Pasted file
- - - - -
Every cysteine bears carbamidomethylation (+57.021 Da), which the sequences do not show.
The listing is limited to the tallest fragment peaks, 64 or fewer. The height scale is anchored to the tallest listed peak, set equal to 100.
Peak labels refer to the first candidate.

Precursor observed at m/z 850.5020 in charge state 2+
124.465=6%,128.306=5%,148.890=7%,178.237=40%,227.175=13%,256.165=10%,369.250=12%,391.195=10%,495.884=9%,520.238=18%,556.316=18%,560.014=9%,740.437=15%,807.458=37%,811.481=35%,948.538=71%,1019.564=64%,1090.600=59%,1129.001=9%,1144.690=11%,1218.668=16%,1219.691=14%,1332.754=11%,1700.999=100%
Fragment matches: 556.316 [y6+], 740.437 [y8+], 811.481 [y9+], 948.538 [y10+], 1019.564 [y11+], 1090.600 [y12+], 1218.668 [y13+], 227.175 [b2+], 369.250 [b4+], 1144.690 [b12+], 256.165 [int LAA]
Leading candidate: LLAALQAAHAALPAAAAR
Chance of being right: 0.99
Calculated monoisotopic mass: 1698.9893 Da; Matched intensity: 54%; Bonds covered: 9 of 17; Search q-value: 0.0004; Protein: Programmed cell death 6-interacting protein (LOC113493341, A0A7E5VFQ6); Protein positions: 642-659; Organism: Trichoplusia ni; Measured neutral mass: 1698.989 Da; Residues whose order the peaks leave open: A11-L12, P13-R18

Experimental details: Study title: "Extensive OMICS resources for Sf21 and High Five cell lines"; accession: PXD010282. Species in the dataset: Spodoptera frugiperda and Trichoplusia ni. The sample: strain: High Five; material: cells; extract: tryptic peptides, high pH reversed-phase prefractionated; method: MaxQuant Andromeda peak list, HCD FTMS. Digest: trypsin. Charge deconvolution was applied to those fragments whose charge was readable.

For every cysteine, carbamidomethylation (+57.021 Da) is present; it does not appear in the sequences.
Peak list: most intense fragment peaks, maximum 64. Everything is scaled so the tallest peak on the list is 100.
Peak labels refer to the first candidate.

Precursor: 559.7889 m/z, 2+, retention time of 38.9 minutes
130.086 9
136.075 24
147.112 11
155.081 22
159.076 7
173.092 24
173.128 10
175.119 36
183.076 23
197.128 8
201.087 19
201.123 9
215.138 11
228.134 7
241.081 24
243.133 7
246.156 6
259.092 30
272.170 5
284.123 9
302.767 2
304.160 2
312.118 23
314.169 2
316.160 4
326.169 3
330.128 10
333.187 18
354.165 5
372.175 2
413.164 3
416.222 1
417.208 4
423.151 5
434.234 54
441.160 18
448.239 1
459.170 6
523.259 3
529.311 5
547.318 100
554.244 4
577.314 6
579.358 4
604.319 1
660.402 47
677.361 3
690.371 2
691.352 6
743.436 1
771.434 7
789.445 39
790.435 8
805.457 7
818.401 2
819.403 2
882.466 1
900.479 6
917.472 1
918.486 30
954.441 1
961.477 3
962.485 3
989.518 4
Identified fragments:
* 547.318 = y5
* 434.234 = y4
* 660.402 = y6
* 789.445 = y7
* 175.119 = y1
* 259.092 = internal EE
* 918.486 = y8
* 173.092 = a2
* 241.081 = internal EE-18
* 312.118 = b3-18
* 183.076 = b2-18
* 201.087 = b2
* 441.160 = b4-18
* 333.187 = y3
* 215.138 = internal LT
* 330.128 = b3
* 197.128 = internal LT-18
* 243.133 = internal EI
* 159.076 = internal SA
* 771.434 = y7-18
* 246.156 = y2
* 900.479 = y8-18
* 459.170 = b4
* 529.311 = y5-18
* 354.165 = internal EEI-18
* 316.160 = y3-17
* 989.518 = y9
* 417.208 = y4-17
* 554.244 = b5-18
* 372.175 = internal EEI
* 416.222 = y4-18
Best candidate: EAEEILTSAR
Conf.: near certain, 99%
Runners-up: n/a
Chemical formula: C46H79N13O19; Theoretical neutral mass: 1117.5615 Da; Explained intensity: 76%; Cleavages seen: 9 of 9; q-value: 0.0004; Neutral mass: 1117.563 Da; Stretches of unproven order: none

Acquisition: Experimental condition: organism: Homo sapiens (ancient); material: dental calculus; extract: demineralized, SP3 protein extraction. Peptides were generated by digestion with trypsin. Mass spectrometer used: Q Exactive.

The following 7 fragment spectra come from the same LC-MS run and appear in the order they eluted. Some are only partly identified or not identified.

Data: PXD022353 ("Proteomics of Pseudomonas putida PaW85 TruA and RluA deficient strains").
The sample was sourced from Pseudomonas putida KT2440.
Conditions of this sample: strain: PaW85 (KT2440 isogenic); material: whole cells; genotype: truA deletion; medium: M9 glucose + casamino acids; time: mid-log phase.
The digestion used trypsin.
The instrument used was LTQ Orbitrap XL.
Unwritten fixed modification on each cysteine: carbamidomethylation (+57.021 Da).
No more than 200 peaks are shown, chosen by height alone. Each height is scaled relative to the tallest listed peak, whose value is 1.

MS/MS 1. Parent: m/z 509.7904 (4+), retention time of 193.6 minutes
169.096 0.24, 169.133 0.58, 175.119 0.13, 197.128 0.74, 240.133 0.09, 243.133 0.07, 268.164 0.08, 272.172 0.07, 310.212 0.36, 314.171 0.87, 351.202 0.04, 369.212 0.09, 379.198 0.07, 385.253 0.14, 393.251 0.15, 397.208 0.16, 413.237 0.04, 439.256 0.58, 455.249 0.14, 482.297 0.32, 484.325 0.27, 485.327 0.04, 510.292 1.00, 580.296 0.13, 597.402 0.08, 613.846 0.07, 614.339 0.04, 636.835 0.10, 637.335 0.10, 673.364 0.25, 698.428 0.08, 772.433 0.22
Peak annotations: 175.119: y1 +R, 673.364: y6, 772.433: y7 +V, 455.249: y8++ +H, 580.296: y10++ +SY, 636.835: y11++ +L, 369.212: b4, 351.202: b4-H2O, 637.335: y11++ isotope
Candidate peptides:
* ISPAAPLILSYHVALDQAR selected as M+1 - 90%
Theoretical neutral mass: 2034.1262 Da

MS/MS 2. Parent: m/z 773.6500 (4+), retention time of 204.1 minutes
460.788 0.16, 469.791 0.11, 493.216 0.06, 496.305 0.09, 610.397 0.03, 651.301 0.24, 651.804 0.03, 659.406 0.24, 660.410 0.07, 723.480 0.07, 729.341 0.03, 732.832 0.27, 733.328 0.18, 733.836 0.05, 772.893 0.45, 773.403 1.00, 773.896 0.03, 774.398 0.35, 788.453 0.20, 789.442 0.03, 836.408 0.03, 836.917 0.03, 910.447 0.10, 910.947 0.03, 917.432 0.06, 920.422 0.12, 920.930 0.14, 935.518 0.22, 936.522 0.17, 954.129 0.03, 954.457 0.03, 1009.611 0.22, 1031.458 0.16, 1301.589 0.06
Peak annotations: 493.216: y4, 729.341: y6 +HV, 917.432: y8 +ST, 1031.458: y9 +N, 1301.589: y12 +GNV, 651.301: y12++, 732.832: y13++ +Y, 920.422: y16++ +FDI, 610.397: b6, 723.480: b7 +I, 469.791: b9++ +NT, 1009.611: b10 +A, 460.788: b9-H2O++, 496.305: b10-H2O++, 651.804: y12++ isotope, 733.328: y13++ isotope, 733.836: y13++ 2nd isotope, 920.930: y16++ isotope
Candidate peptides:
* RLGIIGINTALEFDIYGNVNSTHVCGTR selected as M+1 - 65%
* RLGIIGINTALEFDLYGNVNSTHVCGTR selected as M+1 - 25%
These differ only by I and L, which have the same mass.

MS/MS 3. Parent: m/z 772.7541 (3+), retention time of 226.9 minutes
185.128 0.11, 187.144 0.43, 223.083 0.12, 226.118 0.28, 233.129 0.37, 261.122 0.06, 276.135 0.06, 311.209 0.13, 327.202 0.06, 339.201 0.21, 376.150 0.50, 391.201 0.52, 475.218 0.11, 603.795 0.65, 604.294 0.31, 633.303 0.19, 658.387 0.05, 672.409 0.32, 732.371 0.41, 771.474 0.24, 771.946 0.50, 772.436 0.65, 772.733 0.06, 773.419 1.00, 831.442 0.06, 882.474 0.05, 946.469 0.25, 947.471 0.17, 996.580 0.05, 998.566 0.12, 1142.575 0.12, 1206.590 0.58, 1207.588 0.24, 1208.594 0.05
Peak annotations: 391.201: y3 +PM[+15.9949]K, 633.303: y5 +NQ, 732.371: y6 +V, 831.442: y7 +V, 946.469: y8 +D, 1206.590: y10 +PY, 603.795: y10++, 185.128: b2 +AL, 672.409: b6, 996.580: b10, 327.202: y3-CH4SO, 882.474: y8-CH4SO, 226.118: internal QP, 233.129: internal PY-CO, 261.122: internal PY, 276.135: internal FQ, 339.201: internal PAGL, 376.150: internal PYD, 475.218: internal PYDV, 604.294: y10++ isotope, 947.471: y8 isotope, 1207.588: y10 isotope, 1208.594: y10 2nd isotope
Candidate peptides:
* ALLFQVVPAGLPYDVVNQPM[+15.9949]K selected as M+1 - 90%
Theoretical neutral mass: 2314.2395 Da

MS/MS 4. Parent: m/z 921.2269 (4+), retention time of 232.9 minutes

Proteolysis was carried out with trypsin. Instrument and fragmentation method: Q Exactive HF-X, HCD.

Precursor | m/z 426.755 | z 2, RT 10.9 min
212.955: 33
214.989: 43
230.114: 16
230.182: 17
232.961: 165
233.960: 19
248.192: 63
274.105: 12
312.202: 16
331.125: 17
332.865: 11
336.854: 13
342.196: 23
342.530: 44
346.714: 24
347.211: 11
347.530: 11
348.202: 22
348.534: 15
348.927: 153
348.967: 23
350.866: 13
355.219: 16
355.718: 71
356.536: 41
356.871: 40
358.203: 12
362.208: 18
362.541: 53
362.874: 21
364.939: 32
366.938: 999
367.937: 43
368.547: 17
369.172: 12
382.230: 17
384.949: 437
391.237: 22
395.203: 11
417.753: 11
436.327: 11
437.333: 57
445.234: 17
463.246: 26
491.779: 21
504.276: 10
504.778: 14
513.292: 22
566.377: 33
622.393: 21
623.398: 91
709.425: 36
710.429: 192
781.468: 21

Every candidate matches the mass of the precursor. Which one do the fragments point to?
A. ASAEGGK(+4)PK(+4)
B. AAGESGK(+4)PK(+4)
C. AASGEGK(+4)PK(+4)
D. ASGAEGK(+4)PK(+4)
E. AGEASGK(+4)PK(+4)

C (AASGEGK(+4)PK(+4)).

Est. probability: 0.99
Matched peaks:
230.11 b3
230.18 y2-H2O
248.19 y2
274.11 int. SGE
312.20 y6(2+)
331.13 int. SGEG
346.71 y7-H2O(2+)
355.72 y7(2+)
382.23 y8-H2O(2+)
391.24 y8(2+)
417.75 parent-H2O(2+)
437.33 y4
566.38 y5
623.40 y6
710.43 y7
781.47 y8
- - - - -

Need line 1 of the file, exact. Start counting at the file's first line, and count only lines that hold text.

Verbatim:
Every cysteine bears carbamidomethylation (+57.021 Da), which the sequences do not show.